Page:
As for my budding paramour… Well, she never spoke to me again. I’m hazy to this day about what was actually mentioned in her car that night as she carted me about town, but evidently I muttered every four-letter word in the book, and then some.
Not one iota of fun at the time, but the episode did provide an interesting twist on the three-act structure: Boy meets girl, boy loses girl, boy also loses the family car. Plus, I’ve placed lost love under the microscope in several of my short stories (High Score, The Mourning, The Reuniting).
A final example—my university-assigned roommate knew a 300-pound Samoan named Clete. Clete carried a lock-knife on his belt and may or may not have been attending college (I’m going to say not). One afternoon after class, I returned to my dorm room to find Clete selling full-length leather jackets to a parade of female students. His inventory of overcoats stacked high atop my bed.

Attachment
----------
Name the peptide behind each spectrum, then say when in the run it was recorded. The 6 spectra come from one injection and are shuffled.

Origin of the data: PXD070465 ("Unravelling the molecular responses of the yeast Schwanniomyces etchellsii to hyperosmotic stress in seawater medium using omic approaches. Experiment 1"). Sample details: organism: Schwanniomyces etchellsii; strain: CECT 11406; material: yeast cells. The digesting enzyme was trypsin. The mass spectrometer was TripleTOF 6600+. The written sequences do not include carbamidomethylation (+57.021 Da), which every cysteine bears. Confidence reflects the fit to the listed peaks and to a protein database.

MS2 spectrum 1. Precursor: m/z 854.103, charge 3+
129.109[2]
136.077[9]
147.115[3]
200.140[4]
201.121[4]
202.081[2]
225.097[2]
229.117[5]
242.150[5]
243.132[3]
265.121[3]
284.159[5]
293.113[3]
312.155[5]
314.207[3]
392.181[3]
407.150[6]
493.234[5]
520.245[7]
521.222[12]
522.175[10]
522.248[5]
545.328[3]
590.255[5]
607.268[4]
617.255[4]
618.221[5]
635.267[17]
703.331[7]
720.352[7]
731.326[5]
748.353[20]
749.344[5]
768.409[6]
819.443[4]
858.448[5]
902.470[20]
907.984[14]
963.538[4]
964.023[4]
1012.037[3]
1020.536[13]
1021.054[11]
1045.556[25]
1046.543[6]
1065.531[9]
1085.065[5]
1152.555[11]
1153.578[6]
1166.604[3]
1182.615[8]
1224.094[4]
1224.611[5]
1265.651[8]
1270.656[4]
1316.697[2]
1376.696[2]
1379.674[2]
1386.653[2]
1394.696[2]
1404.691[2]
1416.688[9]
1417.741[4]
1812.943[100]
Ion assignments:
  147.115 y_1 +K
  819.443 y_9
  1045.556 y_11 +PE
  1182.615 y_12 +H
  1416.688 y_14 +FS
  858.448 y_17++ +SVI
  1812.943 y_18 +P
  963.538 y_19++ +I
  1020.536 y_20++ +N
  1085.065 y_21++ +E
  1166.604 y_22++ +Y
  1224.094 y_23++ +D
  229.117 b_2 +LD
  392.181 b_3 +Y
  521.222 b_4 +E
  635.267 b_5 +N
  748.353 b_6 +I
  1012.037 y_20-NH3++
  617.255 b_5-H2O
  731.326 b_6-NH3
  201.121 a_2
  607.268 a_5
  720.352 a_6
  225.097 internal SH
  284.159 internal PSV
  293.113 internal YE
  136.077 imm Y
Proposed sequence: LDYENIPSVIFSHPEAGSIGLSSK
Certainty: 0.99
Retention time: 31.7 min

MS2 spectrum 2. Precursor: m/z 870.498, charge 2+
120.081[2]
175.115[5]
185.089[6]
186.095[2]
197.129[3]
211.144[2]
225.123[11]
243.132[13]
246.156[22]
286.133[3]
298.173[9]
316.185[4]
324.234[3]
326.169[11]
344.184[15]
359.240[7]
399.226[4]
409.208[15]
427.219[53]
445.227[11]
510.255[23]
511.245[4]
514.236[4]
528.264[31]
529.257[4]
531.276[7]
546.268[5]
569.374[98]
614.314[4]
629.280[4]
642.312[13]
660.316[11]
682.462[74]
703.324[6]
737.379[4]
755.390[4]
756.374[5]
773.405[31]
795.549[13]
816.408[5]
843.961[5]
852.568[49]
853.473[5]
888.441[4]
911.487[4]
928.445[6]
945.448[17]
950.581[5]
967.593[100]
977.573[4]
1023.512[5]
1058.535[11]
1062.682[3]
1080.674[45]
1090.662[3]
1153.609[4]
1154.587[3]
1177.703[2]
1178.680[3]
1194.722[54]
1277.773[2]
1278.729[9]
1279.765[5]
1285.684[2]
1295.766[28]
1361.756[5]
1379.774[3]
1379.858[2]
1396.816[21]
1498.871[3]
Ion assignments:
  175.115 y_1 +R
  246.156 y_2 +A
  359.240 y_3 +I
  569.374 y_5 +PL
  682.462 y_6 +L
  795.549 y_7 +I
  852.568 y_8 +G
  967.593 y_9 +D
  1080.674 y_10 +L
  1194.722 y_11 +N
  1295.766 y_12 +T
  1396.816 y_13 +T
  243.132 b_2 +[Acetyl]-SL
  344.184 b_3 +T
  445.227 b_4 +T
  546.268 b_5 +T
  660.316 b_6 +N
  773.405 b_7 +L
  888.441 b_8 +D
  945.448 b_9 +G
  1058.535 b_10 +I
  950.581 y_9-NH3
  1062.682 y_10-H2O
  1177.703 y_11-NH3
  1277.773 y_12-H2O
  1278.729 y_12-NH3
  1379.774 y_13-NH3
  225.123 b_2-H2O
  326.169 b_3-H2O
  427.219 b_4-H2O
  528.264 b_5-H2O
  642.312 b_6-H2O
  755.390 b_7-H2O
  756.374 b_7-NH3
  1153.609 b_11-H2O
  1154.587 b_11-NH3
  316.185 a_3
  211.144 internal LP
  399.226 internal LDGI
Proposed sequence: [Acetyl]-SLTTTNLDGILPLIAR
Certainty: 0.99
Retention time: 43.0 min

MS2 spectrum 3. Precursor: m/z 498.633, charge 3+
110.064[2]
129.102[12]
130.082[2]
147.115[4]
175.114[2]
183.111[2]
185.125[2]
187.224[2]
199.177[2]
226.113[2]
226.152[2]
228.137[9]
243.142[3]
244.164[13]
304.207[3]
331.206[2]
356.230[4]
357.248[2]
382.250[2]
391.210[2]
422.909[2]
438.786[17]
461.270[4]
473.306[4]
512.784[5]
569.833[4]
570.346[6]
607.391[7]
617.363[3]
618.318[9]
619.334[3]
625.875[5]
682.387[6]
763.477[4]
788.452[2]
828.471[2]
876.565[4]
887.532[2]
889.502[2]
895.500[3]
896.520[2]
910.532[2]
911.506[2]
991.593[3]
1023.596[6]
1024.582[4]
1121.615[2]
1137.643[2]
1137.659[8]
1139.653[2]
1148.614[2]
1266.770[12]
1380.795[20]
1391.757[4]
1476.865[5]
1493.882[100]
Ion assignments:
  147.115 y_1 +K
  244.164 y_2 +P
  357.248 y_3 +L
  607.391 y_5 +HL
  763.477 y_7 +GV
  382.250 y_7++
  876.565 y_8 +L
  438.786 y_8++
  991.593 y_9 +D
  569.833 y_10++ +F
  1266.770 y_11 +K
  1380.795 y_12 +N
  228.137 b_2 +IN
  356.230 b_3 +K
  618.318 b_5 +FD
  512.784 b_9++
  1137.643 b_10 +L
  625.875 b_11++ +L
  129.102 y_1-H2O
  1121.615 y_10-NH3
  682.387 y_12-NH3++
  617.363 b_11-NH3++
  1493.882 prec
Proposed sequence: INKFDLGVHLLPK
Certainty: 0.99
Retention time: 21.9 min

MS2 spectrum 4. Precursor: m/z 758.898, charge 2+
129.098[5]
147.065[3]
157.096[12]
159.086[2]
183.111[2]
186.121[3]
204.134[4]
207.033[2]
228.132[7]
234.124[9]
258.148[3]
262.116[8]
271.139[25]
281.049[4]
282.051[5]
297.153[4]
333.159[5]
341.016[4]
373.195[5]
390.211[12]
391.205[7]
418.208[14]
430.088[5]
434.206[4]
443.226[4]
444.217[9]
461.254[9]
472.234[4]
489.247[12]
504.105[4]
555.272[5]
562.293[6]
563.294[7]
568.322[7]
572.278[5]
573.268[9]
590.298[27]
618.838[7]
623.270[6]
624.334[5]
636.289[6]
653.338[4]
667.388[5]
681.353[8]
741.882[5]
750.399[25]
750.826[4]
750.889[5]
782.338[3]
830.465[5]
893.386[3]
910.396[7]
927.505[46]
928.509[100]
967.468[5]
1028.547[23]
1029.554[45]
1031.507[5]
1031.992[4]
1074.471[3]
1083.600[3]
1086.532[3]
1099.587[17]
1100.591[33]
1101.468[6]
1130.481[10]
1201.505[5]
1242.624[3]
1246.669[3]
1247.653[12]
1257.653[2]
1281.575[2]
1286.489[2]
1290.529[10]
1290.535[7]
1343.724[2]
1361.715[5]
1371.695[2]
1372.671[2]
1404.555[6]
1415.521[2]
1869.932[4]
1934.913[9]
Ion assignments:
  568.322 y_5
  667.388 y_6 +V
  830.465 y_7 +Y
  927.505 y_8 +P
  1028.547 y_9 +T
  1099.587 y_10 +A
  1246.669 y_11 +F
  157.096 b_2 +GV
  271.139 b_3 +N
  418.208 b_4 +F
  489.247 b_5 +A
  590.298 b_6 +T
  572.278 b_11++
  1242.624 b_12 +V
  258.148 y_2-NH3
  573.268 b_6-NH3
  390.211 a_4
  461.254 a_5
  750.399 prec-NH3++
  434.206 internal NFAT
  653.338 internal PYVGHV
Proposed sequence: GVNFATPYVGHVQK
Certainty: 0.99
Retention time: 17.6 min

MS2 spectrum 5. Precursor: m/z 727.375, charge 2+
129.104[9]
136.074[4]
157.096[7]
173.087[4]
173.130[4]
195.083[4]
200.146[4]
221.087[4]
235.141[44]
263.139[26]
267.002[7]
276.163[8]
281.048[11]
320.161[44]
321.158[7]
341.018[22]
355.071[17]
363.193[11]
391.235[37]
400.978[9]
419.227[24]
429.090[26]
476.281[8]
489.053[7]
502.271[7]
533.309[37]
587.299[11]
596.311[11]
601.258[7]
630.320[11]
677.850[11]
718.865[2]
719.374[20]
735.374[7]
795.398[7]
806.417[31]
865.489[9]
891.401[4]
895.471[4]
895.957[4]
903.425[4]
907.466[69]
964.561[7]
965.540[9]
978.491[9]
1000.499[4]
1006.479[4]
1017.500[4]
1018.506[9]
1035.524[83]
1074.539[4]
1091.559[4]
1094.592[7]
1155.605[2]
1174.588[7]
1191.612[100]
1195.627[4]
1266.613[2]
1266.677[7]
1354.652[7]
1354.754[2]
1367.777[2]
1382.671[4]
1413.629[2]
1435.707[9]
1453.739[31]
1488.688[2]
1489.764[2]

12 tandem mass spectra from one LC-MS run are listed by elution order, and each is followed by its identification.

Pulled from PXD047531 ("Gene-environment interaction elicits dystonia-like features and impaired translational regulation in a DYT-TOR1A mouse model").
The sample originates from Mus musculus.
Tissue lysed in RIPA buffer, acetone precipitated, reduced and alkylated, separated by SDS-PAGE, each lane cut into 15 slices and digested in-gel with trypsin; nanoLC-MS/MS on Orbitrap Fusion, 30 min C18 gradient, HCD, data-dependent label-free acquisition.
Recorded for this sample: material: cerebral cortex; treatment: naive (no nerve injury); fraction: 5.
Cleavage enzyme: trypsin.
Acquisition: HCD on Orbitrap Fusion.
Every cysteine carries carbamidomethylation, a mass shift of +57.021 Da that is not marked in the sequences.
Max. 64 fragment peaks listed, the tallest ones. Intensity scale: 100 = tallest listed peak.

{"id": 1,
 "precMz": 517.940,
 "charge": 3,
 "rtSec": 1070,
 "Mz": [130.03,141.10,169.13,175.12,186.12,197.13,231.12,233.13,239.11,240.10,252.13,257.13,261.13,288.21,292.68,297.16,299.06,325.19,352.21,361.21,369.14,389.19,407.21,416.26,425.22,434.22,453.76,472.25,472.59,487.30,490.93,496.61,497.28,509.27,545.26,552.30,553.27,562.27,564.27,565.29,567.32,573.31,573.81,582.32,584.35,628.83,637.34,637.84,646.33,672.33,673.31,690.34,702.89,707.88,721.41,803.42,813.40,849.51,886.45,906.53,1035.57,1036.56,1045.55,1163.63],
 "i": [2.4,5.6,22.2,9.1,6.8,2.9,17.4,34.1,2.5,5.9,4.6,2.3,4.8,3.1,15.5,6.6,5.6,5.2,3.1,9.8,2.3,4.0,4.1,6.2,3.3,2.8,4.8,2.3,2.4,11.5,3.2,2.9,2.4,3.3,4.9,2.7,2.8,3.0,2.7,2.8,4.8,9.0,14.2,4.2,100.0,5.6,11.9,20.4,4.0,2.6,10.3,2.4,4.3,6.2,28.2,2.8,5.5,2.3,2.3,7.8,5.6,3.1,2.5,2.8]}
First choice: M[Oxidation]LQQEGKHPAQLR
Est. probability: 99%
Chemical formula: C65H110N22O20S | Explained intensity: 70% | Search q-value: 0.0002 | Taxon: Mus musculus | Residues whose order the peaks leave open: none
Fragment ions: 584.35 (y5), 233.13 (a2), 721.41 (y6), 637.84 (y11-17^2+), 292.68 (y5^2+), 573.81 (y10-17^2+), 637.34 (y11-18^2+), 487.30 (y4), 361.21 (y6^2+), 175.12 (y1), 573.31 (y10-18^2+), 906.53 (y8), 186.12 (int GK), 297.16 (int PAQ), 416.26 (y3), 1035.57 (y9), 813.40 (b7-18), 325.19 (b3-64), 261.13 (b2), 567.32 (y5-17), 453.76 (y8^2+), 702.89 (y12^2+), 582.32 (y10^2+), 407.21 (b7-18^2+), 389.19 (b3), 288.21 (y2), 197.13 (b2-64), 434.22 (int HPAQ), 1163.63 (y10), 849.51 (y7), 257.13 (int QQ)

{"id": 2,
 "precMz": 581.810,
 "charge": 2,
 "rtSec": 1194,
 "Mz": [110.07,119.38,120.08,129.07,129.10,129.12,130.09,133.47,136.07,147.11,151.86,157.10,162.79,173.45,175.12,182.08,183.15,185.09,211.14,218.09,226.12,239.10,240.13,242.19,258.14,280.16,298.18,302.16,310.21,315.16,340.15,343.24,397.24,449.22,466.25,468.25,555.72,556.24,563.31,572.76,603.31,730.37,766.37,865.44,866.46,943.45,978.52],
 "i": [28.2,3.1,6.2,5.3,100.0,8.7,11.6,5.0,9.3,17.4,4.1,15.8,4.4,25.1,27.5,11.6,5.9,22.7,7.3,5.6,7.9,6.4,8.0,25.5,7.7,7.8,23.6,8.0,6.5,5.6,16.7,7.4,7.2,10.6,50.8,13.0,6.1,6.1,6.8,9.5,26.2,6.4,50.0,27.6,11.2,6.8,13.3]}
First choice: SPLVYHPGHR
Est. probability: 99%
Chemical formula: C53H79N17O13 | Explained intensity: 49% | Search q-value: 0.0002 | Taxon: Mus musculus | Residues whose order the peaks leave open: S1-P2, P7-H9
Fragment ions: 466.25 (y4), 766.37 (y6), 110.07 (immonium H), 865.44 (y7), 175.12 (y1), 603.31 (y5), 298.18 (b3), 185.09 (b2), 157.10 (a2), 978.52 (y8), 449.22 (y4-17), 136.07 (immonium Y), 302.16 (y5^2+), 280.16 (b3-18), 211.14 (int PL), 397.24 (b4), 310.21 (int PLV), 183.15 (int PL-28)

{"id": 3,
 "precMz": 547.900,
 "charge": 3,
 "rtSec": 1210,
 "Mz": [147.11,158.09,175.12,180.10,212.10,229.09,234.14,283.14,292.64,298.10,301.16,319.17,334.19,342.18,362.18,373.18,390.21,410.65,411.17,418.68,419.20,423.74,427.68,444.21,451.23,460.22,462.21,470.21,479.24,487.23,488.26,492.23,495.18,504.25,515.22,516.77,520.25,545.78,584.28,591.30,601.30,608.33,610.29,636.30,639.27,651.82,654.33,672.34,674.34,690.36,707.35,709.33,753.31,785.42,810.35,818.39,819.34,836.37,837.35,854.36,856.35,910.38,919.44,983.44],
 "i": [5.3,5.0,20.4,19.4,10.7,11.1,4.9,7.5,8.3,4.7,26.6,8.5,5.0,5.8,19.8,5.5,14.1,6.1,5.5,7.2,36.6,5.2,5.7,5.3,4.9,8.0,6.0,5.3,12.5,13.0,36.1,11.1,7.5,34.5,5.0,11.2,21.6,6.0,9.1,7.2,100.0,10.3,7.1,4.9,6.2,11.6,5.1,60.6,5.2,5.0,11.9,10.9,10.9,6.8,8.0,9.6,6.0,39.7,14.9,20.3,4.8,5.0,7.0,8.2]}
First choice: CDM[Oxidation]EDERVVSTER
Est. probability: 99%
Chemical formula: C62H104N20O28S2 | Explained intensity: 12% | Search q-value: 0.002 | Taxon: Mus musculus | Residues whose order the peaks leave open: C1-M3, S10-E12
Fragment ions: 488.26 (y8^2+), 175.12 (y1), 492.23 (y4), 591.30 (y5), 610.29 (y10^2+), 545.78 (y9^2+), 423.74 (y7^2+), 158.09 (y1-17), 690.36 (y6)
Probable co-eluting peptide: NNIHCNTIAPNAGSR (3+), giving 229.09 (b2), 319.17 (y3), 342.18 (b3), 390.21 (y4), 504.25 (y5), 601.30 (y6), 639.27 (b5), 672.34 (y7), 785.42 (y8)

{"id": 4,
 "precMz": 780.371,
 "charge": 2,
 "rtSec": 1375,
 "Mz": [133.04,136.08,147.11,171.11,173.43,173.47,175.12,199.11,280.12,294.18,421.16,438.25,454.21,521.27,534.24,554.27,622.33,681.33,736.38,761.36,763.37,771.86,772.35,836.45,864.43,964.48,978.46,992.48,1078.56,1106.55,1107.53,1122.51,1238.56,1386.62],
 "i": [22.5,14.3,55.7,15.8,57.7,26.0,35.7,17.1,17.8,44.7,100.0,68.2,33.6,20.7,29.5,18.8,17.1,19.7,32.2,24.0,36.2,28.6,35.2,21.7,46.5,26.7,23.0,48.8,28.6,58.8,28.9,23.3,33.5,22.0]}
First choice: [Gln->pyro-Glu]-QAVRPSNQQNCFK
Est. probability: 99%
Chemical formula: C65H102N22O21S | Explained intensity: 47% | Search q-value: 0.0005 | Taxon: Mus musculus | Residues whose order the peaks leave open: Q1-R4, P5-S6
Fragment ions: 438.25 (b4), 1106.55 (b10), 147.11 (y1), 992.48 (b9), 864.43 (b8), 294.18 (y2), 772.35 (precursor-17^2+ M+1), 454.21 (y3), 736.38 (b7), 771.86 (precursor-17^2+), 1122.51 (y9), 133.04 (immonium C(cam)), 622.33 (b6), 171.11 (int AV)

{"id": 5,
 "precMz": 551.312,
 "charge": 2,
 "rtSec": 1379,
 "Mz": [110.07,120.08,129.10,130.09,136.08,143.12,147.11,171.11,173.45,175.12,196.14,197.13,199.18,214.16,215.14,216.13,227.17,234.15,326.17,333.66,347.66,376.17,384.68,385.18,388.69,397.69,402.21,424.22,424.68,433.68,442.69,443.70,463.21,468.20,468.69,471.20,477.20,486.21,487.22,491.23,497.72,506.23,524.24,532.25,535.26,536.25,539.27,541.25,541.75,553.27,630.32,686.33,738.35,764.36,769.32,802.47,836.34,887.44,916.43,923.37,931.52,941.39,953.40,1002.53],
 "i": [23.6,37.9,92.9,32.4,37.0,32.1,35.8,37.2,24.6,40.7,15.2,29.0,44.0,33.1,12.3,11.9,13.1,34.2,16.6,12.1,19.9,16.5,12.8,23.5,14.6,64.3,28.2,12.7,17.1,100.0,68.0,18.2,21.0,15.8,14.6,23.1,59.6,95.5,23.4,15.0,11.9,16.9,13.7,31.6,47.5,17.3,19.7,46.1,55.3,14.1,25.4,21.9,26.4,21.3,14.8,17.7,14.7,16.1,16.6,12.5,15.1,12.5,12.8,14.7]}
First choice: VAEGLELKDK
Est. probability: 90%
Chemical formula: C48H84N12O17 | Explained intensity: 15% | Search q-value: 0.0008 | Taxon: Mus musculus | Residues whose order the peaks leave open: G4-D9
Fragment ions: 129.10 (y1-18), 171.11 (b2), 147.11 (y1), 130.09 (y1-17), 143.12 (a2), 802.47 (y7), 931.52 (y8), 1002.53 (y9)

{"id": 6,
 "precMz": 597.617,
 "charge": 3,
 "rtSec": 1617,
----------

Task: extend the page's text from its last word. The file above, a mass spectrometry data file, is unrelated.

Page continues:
“Where’d you get all these jackets?” I asked.
Clete looked like he wanted to rip my head off. “They fell off a truck.”
I pulled my university-assigned roommate aside for a moment and whispered, “You can’t sell these here. If the cops find out, we’re screwed.”
“You can’t tell anyone,” my university-assigned roommate replied, eyes wide, deadly serious. “Clete will kill us.”